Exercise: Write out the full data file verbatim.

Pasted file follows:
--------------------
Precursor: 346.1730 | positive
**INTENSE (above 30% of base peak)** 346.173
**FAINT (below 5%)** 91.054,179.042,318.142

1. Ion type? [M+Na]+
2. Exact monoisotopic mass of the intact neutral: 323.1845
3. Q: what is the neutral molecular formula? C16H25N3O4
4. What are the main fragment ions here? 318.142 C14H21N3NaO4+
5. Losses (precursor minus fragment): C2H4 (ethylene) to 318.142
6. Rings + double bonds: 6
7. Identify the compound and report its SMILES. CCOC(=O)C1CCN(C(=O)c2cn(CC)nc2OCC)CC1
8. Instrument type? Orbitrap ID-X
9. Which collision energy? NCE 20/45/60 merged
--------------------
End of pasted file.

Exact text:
Precursor: 346.1730 | positive
**INTENSE (above 30% of base peak)** 346.173
**FAINT (below 5%)** 91.054,179.042,318.142

1. Ion type? [M+Na]+
2. Exact monoisotopic mass of the intact neutral: 323.1845
3. Q: what is the neutral molecular formula? C16H25N3O4
4. What are the main fragment ions here? 318.142 C14H21N3NaO4+
5. Losses (precursor minus fragment): C2H4 (ethylene) to 318.142
6. Rings + double bonds: 6
7. Identify the compound and report its SMILES. CCOC(=O)C1CCN(C(=O)c2cn(CC)nc2OCC)CC1
8. Instrument type? Orbitrap ID-X
9. Which collision energy? NCE 20/45/60 merged